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. Last Updated: 07/27/2016

Russia Digs in its Heels Over Kosovo

UNITED NATIONS -- Russia's ambassador to the UN insisted Kosovo's majority ethnic Albanians and minority Serbs hold new negotiations on the province's future status without any promise of independence if the talks fail -- a stand strongly opposed by the U.S. and European Union nations.

The ambassador, Vitaly Churkin, reiterated Moscow's rejection of a revised UN resolution that would delay internationally supervised independence for Kosovo to give the two sides more time to reach an agreement, and he said Friday he would not negotiate on the text when experts meet Monday.

The new text, sponsored by EU nations and the United States, would give the sides four months to reach an agreement. It states that the resolution's provisions, which lead to full independence, will take effect after 120 days "unless the Security Council expressly decides otherwise after conducting an evaluation."

The 15 Security Council members discussed the draft behind closed doors for the first time since it was introduced Wednesday, and it was clear afterward that Russia's adamant opposition remains a major stumbling block to its adoption.

Churkin said he expected Kosovo to be on the agenda when President Vladimir Putin meets U.S. President George W. Bush at the Bush family compound in Maine on July 1 and 2.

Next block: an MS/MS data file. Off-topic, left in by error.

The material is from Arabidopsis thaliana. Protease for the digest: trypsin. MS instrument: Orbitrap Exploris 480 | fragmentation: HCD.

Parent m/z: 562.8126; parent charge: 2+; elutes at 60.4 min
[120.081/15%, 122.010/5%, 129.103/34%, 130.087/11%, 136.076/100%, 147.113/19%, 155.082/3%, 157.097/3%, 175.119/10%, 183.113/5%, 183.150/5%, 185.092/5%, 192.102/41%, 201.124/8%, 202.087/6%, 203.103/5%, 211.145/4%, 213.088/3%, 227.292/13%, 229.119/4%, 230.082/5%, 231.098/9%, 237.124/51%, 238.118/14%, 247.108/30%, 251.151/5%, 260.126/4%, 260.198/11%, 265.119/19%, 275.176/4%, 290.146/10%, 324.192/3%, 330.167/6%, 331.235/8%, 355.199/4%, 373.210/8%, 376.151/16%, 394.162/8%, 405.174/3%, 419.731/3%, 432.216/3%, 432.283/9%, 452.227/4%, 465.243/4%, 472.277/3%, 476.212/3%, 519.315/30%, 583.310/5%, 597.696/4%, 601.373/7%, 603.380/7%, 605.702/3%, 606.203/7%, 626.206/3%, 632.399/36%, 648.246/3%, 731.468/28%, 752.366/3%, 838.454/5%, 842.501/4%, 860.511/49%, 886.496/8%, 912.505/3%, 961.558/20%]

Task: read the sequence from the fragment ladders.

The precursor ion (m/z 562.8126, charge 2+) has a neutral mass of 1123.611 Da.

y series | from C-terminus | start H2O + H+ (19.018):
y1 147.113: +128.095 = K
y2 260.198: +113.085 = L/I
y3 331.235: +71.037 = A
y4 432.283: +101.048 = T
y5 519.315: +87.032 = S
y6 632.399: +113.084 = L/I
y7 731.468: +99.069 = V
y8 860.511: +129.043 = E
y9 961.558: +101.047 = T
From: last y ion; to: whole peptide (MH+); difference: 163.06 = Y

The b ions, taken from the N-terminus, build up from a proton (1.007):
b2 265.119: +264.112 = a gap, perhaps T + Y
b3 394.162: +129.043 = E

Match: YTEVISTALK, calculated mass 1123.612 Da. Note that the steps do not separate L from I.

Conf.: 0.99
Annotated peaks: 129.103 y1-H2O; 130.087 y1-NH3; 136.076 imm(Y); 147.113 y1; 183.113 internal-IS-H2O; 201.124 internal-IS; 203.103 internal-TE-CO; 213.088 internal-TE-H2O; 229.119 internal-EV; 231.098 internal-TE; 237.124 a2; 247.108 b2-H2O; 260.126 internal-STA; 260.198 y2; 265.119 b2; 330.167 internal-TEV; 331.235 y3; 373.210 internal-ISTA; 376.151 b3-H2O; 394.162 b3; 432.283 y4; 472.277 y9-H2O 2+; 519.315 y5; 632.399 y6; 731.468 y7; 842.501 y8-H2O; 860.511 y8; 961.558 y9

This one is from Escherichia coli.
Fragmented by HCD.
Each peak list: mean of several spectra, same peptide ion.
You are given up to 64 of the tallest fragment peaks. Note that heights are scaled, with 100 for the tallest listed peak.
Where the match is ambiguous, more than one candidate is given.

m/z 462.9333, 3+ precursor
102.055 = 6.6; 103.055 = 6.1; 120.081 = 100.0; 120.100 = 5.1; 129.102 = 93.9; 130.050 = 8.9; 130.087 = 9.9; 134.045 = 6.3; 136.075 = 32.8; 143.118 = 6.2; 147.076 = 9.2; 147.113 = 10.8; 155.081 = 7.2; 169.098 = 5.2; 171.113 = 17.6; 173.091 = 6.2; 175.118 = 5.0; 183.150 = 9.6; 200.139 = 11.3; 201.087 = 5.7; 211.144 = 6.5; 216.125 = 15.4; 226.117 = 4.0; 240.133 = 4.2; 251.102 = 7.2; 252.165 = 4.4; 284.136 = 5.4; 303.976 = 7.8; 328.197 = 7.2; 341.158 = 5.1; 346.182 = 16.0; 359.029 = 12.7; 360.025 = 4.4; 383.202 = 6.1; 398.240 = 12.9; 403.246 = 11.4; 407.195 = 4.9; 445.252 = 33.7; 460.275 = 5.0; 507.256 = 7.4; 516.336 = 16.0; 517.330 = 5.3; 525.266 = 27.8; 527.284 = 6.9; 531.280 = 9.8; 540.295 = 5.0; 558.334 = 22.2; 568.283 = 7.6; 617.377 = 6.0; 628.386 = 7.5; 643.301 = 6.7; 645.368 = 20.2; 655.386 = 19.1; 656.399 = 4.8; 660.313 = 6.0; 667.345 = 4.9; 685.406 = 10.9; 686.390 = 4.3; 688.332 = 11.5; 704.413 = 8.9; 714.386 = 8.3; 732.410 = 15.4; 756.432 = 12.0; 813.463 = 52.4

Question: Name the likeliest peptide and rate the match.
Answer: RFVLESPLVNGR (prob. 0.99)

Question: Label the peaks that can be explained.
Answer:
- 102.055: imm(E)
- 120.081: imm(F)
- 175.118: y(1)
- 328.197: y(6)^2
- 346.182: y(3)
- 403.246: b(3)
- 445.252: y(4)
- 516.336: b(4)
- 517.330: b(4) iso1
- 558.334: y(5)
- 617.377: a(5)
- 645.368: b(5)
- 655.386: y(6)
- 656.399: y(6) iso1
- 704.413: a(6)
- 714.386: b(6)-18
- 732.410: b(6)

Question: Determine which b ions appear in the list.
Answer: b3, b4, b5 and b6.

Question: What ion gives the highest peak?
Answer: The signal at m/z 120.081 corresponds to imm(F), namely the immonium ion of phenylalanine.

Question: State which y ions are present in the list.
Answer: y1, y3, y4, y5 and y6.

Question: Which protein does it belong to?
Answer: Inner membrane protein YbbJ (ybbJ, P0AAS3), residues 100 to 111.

"The current draft text is not bringing us closer to an acceptable outcome of this process," he said, adding that the Russian view has support in the council.

Asked what the incentive would be for the Kosovo Albanians to negotiate, Churkin said, "people talk about independence because it will open up some economic prospects," but the most important thing for Kosovo is "to establish full-fledged relations with Belgrade."

"This should be sufficient incentive for Pristina to enter into serious negotiations," he said.

Britain's deputy UN ambassador, Karen Pierce, said most council members support the new text and countered that "there are no incentives" for further negotiations. "People may not like that fact. It's a fact of life," she said.

France's UN ambassador, Jean-Marc de La Sabliere, said he was "really disappointed" that Russia did not engage during Friday's talks. He said he told Churkin that the co-sponsors are waiting for Russia's proposals.

"We think we have gone a long way toward addressing [Russia's] concerns, and we hope this council can move on this issue soon," said U.S. Deputy Ambassador Alejandro Wolff.